Monday, 2 April 2007

Chapter 13: Drivers and Horses

A very powerful painting of horses and drivers by Septimus Power. (ART19842)
"First Australian Artillery going into the 3rd Battle of Ypres (1919). This work shows a team of six horses, three mounted and three led, struggling through thick mud pulling a heavy 18 pounder gun on the limber. Six other soldiers on foot are helping to haul the gun, all moving away from the viewer. Septimus Power has captured the dash, the urgency, the immediacy of guns being moved to give fire support on the battlefield. You can almost hear the sound of mud sucking on the hooves, the gasping of the horses, the slap of leather, and creaking of axles, and the shouts of men. And you can imagine the sounds of the great battle beyond and sense the danger towards which the gun team is headed. "

Power did some wonderful drawings and paintings, many of artillery, horses and drivers. Search the AWM Collection using the term "Septimus Power" to see his other works.

From Laffin:

"Man and Horse: Sharing The Load"

To save manpower, the AIF used mules at night to take water tins as close as possible to the front line. Ten mules controlled by two minders could carry as much water as 60 men. During the bitter 1916-17 winter at Flers, wounded men were evacuated in improvised sleds drawn across the mud by one or two horses. In emergencies, ambulance horses were commandeered for direct military purposes. In November 1916 at Flers, the front-line units planning an attack needed 600 scaling ladders so troops could climb out of their deep, muddy trenches to go over the top. Orders were issued that ambulance horses were to be used to transport the heavy ladders across the sea of mud on sleds normally used for the wounded. The heavy labour wore out the horses, but most ladders were delivered in time for the attack.

Endlessly toiling along tracks, the thousands of packhorses and mules made them almost impassable. At places in the Ypres Salient during the 1917 offensive, horses pulling ammunition wagons sometimes became trapped in treacherous areas of mud and sank almost out of sight. The drivers struggled to keep the animals' heads up until help arrived.

The country-bred Australian drivers were regarded as the finest on the Front. In winter conditions, Australian drivers were dirty and their wagons battered, but their horses were groomed and in good condition. When strings of wagons were shelled, all soldiers in the vicinity dived for cover, but no shell-fire could separate an Australian wagon driver from his beloved horses. Horses at the halt trembled when they heard the whine of an incoming shell and instinctively buried their muzzles in their soldier-minders chests.

Many animals were wounded, particularly by shell-fire, and among the busiest units were the Mobile Veterinary Sections. The 2nd Division's MVS was shelled in the back area in the summer of 1916 and reported that its horse patients suffered acute shell-shock. On August 21, enemy planes dropped seven bombs on the wagon lines of the 7th field Artillery Battery in Becourt Wood, near Albert. Apart from the soldier casualties, 15 horses were killed and 29 wounded.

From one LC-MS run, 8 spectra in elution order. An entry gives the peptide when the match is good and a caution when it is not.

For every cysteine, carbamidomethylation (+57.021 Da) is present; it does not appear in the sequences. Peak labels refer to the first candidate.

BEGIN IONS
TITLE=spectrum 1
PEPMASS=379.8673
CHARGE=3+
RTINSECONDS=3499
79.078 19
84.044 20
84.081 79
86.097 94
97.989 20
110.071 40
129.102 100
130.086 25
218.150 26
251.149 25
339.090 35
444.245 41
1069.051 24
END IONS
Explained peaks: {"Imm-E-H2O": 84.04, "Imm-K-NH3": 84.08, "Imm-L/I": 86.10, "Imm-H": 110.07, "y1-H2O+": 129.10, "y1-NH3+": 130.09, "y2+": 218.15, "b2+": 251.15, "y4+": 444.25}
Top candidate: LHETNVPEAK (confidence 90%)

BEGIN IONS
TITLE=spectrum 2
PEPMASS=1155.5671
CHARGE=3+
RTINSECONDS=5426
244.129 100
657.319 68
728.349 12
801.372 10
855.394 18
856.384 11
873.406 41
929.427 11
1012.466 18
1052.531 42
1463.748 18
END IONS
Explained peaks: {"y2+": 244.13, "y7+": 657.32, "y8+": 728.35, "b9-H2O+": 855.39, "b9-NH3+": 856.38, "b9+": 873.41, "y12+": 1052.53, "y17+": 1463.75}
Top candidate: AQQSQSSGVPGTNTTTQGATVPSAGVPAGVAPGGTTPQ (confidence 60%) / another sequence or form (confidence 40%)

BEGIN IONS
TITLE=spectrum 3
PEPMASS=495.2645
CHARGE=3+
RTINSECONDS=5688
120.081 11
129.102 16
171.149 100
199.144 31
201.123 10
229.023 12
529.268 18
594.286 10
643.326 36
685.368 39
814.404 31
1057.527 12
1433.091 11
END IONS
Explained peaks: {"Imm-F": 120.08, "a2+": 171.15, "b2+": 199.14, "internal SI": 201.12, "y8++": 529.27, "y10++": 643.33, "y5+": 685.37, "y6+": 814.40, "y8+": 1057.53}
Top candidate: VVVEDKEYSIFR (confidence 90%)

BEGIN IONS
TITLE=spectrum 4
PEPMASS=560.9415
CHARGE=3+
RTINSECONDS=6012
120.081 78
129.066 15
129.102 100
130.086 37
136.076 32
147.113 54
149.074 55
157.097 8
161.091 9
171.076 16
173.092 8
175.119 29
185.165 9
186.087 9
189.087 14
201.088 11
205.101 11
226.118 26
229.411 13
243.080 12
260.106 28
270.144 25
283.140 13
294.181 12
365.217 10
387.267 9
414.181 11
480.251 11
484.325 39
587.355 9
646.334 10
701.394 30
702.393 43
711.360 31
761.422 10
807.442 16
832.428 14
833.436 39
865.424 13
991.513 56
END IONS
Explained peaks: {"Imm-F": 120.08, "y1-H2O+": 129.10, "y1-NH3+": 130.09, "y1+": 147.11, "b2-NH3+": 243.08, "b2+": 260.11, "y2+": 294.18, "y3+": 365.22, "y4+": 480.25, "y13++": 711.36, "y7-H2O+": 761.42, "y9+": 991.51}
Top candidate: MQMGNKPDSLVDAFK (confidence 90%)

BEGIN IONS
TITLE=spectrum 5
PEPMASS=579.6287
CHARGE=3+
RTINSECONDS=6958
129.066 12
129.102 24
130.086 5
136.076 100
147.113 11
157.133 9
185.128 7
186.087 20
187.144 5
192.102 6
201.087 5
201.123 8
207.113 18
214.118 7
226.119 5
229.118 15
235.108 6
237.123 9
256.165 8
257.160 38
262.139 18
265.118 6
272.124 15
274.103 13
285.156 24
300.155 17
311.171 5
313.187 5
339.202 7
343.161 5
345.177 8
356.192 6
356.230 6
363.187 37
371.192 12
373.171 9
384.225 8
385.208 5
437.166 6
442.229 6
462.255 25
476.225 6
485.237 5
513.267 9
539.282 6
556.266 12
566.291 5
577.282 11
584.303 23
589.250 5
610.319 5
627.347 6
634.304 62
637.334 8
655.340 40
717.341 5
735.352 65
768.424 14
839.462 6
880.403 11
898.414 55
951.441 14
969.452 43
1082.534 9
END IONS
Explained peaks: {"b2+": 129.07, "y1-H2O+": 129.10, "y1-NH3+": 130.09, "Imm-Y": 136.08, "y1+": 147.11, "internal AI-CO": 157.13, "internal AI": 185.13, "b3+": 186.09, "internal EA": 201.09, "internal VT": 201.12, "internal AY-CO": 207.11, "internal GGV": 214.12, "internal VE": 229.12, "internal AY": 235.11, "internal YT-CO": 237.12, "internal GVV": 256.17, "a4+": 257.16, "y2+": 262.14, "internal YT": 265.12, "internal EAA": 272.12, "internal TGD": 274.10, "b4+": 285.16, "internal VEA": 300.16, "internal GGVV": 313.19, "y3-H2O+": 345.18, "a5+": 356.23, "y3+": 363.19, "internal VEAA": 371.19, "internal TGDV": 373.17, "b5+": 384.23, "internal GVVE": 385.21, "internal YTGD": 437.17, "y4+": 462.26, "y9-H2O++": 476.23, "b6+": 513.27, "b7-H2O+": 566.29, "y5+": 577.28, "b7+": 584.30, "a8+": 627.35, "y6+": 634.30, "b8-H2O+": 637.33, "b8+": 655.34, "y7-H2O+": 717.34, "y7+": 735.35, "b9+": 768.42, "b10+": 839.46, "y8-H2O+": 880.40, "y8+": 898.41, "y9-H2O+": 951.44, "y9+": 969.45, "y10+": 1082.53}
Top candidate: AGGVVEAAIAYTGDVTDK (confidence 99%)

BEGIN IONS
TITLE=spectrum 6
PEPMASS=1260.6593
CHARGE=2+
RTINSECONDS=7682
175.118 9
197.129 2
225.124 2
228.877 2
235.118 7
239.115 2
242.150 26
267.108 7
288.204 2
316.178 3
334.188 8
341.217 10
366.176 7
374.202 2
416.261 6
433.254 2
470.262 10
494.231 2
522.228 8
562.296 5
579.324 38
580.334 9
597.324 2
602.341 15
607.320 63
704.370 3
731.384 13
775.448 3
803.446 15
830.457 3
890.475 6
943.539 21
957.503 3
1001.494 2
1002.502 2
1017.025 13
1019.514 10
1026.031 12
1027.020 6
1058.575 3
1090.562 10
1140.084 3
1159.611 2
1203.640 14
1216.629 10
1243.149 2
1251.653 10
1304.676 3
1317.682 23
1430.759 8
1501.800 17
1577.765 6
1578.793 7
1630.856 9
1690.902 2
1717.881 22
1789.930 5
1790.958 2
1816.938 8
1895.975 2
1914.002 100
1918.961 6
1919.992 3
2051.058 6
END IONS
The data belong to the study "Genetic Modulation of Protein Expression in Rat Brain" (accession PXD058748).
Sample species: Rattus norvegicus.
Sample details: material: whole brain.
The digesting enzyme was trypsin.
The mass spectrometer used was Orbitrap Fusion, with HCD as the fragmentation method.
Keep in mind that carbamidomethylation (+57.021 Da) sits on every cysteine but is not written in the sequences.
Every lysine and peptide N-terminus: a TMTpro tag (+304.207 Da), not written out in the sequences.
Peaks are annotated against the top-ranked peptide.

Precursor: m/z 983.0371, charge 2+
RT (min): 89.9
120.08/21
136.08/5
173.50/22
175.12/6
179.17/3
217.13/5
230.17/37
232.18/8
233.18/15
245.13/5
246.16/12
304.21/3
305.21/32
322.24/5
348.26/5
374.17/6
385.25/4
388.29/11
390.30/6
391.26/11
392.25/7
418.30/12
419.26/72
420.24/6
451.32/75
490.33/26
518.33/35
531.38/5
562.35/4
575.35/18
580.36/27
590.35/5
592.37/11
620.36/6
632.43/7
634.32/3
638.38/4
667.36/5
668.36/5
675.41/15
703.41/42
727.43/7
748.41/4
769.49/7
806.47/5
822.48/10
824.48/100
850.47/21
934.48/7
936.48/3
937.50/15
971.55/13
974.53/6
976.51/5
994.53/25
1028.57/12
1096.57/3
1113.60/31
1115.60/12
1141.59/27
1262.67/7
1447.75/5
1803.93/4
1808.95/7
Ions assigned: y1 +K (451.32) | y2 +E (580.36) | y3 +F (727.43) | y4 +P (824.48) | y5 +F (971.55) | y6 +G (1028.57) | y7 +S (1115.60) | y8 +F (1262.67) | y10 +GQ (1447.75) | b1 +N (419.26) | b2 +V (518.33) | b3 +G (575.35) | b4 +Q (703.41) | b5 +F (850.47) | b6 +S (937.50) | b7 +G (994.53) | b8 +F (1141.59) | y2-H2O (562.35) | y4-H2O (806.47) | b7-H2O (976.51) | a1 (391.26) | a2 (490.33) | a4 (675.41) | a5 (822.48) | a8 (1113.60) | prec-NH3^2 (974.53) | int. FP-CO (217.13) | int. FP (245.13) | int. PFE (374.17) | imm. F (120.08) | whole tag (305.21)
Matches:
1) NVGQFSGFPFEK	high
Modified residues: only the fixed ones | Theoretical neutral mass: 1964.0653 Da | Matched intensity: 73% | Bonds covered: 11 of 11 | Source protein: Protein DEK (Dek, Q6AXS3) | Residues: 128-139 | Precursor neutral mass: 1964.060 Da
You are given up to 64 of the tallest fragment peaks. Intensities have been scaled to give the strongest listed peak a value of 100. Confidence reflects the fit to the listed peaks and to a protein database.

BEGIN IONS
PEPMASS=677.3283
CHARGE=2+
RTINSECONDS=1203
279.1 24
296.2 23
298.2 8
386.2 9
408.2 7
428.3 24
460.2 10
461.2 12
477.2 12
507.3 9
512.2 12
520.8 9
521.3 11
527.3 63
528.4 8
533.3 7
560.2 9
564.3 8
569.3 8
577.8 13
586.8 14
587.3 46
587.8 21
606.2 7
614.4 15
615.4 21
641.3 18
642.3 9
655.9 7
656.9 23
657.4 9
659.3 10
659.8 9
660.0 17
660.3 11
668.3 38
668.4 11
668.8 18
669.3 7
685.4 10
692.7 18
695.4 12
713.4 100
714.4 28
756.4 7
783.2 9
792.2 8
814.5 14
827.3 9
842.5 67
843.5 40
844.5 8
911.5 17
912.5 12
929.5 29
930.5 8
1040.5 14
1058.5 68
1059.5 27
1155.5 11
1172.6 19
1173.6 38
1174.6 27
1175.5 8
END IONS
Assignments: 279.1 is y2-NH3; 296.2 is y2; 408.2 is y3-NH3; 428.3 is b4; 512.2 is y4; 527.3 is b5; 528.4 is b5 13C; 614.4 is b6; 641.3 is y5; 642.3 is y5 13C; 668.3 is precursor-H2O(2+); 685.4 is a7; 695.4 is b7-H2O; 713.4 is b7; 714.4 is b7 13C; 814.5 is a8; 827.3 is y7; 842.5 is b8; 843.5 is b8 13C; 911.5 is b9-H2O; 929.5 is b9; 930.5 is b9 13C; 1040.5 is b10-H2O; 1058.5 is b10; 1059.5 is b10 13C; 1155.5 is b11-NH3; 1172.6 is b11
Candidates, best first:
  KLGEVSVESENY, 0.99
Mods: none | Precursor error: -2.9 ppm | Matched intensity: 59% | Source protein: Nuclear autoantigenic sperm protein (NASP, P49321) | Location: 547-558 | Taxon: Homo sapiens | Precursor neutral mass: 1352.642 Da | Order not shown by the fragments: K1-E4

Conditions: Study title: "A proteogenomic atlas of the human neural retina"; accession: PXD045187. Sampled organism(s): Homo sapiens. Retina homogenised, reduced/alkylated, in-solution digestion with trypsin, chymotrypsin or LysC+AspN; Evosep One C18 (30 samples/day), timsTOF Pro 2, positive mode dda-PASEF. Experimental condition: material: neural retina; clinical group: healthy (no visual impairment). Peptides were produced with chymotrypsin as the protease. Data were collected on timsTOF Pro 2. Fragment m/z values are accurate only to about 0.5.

About 80,000 horses and mules in British service died on the Western Front. Australian fighting men, always sentimental about their horses, swore with anger when they came across animals gasping piteously for breath after a German gas attack. And when parted from their horses at the end of the war, tough Digger drivers often wept. The bonds they had forged with their four-legged mates were as strong as those they had made with their fellow soldiers.

AWM photograph of Australian mule transport in winter mud, The Somme, December 1916. (E00036)

From CEW Bean Vol IV The AIF In France 1917:

September 1917, Polygon Wood.

“The circuit roads had to be made whatever the cost. The forward one lay in ground always heavily shelled, frequently with mustard gas, and the shelling increased when the German airmen, as they quickly did, observed the new roads. In the early stages the pioneers constantly suffered from small burns due to the mustard oil, which, hanging about the shell holes, clung to their clothing. These minor hurts were soon avoided by changing clothes on return to camp near Ypres, but the drain of more serious casualties continued steadily. Particularly trying was the duty of the transport drivers, Strings of waggons had to carry the planks slowly along the narrow, mainly one-way, roads. When, as often happened, the track was shelled, and a length of it destroyed by direct hits, while the breach was being repaired the drivers had to sit, each on his high perch, controlling his horses, while the shells struck home on or around the crowded traffic. Other than Australian transport was used for this work; the superiority of the Australian drivers for it was most evident. They belonged to the finest class their nation produced, unassuming country-bred men. They waited steadily until the break was repaired or some shattered waggon or horses dragged from the road, and then continued their vital work. No shell-fire could drive them from their horses. The unostentatious efficiency and self-discipline of these steadfast men was as fine as any achievement of Australians in the war.”

AWM photo of Artillery horse and driver on the road between Montauban and Mametz. Dec 1916 (E00002)
Painting by Septimus Power - Horse Lines on the Somme (ART03335)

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